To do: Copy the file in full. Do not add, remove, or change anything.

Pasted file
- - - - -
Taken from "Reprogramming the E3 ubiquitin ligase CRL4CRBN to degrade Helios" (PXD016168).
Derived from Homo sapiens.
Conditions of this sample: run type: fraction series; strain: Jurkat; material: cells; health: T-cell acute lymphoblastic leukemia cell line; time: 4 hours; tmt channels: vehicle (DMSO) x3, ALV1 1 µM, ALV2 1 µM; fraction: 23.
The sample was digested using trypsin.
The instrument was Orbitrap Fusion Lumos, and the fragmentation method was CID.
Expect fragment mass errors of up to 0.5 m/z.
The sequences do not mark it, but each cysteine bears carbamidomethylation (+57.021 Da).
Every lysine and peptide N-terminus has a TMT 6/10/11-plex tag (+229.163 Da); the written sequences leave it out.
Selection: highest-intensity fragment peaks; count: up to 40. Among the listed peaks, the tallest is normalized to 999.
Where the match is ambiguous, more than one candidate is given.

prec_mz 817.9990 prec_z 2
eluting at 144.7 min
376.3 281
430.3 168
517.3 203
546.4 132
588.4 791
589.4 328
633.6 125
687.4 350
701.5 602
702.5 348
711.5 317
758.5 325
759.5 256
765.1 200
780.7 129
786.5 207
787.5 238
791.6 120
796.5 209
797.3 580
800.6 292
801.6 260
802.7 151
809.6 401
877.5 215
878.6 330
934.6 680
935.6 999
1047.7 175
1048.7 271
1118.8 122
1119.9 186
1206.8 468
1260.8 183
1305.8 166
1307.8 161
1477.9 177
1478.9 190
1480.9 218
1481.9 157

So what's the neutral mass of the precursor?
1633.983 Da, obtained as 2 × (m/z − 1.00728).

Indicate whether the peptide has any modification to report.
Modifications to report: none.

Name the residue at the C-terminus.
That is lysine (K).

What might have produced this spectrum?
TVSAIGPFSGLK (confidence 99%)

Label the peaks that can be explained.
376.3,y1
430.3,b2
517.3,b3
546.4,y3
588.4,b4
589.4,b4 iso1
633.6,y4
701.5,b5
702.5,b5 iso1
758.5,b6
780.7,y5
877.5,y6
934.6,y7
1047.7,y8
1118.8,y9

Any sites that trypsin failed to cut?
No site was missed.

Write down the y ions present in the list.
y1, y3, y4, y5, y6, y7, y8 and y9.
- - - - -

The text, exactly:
Taken from "Reprogramming the E3 ubiquitin ligase CRL4CRBN to degrade Helios" (PXD016168).
Derived from Homo sapiens.
Conditions of this sample: run type: fraction series; strain: Jurkat; material: cells; health: T-cell acute lymphoblastic leukemia cell line; time: 4 hours; tmt channels: vehicle (DMSO) x3, ALV1 1 µM, ALV2 1 µM; fraction: 23.
The sample was digested using trypsin.
The instrument was Orbitrap Fusion Lumos, and the fragmentation method was CID.
Expect fragment mass errors of up to 0.5 m/z.
The sequences do not mark it, but each cysteine bears carbamidomethylation (+57.021 Da).
Every lysine and peptide N-terminus has a TMT 6/10/11-plex tag (+229.163 Da); the written sequences leave it out.
Selection: highest-intensity fragment peaks; count: up to 40. Among the listed peaks, the tallest is normalized to 999.
Where the match is ambiguous, more than one candidate is given.

prec_mz 817.9990 prec_z 2
eluting at 144.7 min
376.3 281
430.3 168
517.3 203
546.4 132
588.4 791
589.4 328
633.6 125
687.4 350
701.5 602
702.5 348
711.5 317
758.5 325
759.5 256
765.1 200
780.7 129
786.5 207
787.5 238
791.6 120
796.5 209
797.3 580
800.6 292
801.6 260
802.7 151
809.6 401
877.5 215
878.6 330
934.6 680
935.6 999
1047.7 175
1048.7 271
1118.8 122
1119.9 186
1206.8 468
1260.8 183
1305.8 166
1307.8 161
1477.9 177
1478.9 190
1480.9 218
1481.9 157

So what's the neutral mass of the precursor?
1633.983 Da, obtained as 2 × (m/z − 1.00728).

Indicate whether the peptide has any modification to report.
Modifications to report: none.

Name the residue at the C-terminus.
That is lysine (K).

What might have produced this spectrum?
TVSAIGPFSGLK (confidence 99%)

Label the peaks that can be explained.
376.3,y1
430.3,b2
517.3,b3
546.4,y3
588.4,b4
589.4,b4 iso1
633.6,y4
701.5,b5
702.5,b5 iso1
758.5,b6
780.7,y5
877.5,y6
934.6,y7
1047.7,y8
1118.8,y9

Any sites that trypsin failed to cut?
No site was missed.

Write down the y ions present in the list.
y1, y3, y4, y5, y6, y7, y8 and y9.